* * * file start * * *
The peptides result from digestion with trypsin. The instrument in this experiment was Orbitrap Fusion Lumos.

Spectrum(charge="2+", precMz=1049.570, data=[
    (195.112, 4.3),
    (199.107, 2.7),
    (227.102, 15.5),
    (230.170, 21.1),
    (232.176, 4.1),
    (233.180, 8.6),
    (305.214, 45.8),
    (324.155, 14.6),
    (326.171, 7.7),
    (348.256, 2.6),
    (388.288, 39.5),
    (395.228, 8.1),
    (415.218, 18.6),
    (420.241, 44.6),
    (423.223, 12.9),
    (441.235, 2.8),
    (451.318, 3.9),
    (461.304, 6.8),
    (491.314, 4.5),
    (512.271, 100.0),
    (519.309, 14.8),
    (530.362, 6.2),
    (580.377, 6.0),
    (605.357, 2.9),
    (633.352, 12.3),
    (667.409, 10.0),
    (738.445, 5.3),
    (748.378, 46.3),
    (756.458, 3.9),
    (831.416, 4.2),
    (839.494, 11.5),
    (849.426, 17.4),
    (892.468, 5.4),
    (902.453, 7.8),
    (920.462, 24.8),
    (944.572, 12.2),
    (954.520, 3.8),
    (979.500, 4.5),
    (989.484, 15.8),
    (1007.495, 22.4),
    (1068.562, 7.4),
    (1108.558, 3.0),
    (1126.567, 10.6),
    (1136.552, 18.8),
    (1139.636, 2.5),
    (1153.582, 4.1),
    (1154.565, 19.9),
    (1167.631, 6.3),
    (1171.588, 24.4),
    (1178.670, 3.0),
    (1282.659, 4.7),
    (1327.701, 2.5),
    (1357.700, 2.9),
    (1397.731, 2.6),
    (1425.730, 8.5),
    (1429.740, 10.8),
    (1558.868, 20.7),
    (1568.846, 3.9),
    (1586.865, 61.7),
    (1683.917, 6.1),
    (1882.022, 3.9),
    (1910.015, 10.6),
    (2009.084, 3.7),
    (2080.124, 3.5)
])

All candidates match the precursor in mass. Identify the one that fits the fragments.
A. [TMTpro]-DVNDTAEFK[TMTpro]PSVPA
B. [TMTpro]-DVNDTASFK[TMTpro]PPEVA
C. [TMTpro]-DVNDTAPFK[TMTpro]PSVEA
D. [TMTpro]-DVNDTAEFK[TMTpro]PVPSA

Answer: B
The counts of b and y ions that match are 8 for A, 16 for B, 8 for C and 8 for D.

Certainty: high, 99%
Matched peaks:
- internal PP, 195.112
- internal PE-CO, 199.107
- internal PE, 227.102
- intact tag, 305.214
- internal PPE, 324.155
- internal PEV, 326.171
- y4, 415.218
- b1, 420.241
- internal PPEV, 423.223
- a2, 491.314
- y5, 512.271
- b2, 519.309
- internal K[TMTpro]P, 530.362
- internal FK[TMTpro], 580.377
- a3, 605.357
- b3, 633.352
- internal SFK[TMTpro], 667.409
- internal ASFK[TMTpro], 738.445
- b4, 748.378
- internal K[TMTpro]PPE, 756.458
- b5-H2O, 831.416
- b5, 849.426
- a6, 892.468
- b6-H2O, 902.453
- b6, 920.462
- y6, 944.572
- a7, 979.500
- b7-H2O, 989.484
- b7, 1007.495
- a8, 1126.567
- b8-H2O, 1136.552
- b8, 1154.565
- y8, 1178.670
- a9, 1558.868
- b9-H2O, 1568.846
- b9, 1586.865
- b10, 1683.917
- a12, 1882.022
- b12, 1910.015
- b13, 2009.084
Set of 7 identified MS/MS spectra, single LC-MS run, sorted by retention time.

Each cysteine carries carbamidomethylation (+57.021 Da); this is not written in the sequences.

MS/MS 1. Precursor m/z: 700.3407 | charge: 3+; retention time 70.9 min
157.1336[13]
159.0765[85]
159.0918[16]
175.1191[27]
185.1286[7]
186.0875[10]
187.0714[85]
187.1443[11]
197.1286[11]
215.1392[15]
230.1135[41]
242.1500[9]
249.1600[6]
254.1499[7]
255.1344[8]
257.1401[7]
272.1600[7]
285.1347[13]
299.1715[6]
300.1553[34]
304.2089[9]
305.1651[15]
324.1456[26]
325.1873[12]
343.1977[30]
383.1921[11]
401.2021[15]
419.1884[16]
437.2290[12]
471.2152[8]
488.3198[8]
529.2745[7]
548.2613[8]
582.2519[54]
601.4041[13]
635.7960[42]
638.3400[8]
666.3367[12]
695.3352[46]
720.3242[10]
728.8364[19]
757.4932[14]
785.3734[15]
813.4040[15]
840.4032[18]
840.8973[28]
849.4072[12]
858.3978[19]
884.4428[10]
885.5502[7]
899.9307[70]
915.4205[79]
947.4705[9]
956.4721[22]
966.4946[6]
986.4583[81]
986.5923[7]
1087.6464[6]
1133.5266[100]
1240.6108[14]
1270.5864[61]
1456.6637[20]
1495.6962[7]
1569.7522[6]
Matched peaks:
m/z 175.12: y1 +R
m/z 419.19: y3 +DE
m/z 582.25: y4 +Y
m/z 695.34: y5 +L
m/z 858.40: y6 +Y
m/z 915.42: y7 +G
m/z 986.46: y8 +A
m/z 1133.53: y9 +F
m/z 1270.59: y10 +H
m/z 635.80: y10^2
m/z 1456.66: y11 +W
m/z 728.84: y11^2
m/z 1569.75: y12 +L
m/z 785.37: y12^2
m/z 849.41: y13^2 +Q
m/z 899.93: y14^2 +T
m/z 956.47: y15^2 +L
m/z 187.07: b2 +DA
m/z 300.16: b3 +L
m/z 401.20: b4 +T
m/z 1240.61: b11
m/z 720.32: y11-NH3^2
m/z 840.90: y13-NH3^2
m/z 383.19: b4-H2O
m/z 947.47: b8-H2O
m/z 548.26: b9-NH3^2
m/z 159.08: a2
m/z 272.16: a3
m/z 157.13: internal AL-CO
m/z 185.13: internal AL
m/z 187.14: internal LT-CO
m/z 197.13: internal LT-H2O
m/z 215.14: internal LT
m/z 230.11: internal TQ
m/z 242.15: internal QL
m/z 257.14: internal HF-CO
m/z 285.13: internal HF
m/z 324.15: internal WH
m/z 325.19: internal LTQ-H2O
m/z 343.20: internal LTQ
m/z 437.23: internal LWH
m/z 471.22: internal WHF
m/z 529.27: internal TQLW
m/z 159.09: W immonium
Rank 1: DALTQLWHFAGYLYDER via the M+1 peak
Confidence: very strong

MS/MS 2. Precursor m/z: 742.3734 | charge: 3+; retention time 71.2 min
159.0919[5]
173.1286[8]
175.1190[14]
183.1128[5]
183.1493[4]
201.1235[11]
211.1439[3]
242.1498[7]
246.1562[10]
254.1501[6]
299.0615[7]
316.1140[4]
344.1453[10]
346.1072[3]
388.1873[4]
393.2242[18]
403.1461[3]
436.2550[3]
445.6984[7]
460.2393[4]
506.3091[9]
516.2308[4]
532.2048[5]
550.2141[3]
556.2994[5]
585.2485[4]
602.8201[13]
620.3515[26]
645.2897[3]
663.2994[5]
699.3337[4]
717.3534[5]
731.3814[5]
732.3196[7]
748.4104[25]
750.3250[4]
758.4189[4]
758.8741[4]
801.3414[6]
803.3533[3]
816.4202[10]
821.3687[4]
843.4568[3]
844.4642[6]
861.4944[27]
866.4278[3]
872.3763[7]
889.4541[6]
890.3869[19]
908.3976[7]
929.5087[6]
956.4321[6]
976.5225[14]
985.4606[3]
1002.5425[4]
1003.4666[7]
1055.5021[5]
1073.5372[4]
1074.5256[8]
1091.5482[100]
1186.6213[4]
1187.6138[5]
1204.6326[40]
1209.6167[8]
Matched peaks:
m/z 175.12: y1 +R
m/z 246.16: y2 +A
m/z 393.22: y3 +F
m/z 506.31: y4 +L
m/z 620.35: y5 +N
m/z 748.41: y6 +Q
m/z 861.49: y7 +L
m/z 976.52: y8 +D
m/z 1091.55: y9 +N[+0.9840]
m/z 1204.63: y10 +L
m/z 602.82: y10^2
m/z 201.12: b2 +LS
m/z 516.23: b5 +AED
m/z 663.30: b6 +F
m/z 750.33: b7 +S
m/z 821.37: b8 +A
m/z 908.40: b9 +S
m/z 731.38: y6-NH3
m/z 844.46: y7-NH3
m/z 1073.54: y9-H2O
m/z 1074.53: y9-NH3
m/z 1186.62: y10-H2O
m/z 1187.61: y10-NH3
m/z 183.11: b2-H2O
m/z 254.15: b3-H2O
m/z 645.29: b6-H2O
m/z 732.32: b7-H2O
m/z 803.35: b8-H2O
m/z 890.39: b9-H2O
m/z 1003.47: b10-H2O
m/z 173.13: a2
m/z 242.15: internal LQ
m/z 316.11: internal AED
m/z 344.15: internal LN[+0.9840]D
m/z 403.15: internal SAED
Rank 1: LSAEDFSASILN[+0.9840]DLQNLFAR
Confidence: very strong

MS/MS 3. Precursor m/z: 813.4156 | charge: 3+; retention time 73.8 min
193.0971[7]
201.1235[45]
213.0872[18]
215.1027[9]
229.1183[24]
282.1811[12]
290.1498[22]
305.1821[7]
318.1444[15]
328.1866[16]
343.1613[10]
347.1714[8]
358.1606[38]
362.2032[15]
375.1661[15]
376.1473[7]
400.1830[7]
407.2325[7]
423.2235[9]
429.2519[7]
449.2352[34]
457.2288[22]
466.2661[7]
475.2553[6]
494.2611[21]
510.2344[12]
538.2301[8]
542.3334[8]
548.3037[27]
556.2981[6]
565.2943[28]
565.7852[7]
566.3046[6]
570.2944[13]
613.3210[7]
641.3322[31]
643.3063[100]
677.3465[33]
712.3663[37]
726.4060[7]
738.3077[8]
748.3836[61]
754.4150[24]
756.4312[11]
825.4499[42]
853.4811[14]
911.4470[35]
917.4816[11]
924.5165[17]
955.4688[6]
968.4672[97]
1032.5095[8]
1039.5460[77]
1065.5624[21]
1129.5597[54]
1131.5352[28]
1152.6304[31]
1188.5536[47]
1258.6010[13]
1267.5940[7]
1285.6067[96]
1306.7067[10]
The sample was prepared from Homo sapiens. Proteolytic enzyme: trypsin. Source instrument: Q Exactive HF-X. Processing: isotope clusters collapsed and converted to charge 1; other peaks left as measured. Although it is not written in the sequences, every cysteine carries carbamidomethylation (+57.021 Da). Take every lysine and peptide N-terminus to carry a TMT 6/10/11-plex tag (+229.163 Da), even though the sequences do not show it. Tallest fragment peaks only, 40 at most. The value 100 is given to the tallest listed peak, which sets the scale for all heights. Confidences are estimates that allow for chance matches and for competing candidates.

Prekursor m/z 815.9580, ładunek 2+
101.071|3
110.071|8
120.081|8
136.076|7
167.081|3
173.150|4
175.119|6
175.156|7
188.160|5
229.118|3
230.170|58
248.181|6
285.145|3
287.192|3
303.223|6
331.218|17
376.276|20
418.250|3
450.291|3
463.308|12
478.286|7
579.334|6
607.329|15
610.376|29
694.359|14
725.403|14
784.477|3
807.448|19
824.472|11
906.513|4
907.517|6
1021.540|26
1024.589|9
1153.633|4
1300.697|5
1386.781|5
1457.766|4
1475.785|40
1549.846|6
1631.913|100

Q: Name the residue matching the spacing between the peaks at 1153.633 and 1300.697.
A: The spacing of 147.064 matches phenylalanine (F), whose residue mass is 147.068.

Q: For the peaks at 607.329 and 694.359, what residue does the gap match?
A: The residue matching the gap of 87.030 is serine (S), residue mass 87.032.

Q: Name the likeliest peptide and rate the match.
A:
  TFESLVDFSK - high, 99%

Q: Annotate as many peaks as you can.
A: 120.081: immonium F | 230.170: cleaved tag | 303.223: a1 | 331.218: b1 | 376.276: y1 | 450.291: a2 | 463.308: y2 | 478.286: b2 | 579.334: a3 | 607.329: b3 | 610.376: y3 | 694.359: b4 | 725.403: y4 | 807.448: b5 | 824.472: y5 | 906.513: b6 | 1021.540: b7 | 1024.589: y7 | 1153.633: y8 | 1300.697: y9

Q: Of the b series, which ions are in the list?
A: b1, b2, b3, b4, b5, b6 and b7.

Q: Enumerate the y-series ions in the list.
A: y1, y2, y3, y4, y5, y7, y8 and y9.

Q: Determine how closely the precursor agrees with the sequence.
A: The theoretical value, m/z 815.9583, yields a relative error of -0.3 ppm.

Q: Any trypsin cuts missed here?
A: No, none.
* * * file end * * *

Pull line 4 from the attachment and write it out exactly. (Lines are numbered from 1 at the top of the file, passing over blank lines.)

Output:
    (199.107, 2.7),